Sounds like an Apple switch commercial. I did the same thing four years ago, but not because of quality concerns. I wanted to run Unix on my laptop, because I find I am more productive and happier on Unix than DOS. My style of development is that I use the command line a lot, and the design center of Windows is that you use the GUI all the time. DOS drove me nuts, and I just wanted Unix. I also wanted to run FrameMaker+SGML, which only ran on Windows and the Mac. Adobe actually had released a beta version on Linux, but didn't release it ultimately as a product. So I figured I was going to have to dual boot between Windows and Linux.
One fine day, just after OS X was first released, I saw Ken Arnold running Jini on a Mac laptop running OS X. He then showed me the Unix shell, and I realized this was the perfect solution to my problem. I could run Unix, and all the free software that's available in that community, and without rebooting run commercial software written for the the Mac, such as FrameMaker+SGML. And I could finally get off of Windows, where I never felt at home. So I took a deep breath and bought a Mac laptop.
I had always thought my friends who were Mac fanatics were a bit odd, but once I started using my Mac, I realized it was really very pleasant to use. A joy to use, actually. But that wasn't why I bought it. I bought it because it ran the applications I wanted to run (Unix and FrameMaker+SGML in particular).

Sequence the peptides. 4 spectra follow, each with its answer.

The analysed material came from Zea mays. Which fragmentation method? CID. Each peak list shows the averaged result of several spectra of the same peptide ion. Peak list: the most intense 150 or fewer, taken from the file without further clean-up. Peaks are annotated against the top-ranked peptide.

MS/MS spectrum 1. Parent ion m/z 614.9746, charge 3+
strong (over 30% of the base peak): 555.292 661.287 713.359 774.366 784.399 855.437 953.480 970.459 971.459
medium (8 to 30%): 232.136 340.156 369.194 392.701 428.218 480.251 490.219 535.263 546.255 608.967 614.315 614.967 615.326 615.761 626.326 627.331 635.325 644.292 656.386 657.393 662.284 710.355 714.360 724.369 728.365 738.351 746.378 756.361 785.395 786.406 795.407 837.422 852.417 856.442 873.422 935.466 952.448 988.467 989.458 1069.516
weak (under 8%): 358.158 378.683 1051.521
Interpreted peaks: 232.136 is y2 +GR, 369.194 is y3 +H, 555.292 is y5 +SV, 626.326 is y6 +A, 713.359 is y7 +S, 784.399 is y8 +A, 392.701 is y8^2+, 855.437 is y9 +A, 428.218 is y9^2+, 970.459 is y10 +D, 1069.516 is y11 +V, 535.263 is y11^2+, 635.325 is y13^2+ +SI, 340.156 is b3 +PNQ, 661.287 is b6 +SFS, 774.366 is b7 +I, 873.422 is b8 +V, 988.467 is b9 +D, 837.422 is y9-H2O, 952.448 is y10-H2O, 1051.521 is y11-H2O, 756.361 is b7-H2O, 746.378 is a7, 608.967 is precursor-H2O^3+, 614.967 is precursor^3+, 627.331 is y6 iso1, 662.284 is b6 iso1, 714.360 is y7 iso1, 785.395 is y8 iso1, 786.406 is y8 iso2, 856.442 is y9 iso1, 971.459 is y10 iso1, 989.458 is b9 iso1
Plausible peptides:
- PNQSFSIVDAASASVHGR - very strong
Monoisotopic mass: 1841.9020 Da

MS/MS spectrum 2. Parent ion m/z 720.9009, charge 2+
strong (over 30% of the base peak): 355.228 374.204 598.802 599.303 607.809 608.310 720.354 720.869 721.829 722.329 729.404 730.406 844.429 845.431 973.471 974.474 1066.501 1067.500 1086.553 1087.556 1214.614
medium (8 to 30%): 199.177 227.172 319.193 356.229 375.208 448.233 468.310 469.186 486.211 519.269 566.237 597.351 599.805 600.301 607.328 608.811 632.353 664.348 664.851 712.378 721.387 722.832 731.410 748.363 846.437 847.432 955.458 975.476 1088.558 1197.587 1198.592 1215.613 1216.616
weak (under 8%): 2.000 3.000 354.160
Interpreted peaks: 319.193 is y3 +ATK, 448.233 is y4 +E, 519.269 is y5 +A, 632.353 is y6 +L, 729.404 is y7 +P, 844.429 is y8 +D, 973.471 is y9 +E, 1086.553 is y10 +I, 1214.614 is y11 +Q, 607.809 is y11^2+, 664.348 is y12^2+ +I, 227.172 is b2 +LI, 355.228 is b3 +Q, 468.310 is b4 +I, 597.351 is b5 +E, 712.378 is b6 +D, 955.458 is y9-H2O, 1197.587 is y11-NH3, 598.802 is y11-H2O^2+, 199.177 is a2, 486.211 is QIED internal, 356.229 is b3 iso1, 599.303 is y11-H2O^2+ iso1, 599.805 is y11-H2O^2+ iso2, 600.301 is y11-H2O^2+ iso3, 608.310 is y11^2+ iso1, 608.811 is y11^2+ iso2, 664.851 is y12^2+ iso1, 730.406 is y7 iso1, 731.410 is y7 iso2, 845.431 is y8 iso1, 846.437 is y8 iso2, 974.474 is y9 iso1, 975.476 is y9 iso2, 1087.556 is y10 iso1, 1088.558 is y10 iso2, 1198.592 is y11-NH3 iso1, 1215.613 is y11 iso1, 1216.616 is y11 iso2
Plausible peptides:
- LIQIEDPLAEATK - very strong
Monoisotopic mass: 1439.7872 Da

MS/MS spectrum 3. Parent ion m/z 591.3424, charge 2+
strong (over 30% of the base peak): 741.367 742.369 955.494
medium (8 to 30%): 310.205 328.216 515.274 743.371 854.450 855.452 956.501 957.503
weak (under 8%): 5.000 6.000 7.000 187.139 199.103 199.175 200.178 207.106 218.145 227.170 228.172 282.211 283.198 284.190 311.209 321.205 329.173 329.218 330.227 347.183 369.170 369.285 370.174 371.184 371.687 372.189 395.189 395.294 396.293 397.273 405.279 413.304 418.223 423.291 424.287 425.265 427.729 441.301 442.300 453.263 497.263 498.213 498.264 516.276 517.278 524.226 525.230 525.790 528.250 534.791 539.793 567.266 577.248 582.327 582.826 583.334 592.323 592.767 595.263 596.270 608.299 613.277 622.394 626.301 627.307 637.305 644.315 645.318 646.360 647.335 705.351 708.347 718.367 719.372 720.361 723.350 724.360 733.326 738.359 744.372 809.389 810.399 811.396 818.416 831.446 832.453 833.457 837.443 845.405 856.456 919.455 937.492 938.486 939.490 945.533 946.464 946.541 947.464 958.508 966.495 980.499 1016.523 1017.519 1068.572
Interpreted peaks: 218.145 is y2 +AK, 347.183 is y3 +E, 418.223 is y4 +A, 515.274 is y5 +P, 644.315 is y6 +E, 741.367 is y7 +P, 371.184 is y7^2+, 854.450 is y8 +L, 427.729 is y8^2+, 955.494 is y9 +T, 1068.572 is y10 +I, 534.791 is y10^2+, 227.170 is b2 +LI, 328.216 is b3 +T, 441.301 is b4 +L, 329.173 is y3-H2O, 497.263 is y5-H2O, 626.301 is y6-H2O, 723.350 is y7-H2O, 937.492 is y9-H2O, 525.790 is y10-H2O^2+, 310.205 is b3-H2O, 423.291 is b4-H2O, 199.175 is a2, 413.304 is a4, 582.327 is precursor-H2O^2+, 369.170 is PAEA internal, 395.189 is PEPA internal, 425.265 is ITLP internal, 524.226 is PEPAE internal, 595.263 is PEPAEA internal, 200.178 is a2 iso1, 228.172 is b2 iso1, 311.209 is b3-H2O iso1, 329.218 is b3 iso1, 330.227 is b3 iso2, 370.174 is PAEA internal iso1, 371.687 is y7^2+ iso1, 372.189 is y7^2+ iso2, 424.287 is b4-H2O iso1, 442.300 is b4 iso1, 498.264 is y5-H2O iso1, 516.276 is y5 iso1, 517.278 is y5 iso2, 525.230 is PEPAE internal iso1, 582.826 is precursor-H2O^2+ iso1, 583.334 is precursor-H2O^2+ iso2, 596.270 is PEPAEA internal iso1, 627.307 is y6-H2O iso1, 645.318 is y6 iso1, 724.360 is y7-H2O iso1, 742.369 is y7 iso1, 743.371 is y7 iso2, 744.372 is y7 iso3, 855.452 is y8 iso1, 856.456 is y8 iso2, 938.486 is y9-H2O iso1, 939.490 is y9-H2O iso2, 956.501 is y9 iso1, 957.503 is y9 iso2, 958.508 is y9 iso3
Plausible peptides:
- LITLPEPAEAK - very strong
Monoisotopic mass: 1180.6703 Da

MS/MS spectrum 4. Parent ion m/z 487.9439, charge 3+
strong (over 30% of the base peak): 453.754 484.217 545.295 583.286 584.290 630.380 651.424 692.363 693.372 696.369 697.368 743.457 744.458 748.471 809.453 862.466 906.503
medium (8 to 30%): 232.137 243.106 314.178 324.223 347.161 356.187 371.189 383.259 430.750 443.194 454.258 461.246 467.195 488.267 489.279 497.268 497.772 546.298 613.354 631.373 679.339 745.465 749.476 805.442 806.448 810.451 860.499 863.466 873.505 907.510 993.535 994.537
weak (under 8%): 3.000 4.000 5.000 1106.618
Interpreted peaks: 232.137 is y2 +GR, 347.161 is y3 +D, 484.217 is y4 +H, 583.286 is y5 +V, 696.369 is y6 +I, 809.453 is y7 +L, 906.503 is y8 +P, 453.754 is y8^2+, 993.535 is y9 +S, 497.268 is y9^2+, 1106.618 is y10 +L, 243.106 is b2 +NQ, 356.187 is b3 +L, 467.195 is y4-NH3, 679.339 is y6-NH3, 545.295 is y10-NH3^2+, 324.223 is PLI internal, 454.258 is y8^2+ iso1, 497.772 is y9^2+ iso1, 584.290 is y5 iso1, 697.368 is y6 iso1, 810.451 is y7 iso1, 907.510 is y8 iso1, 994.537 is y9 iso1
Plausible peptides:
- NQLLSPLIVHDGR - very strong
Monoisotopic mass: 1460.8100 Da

Some people have posted in here about cars in the 70s. My likely naive theory of what happened in the 70s is that the Japanese saw quality as a competitive opportunity, and went for it. And it worked. And once American manufacturers saw that the Japanese were eating their lunch with better quality cars, they figured out how to improve the quality of their cars too. And we have all benefited as consumers. For this to work though, it was important that the switching costs were low for cars. I can drive a Buick this year, and a Toyota next year, and there's no significant cost for me to switch. With operating systems, the switching costs are much higher. If I've invested $2000 on software that runs on Windows, for me to switch to the Mac, I have to somehow replace that software. That makes it much more expensive to switch, and harder for a challenger to compete on quality. That in turn means the incentive is lower for businesses to create quality products.
Lastly, it is not always possible for consumers to really get to know the quality level of a software product or service before they buy it. When I selected my cell phone, for example, I didn't realize that having a single button for answering and hanging up would cause me to hang up on a lot of friends accidentally. In practice, sometimes I would forget to lock it when I slipped it in my pocket. It would ring, I would grab it, but in the process of pulling it out of my pocket, the answer button would be pressed. This would answer the phone and toggle the answer button to mean hang up. Then I'd proceed to attempt to answer the phone by pushing the answer button which now meant hang up, and hang up on the person. My point is that it is hard to compete on quality when customers can't figure out the quality before they buy it, and when they have a hard time comparing quality of your product to others.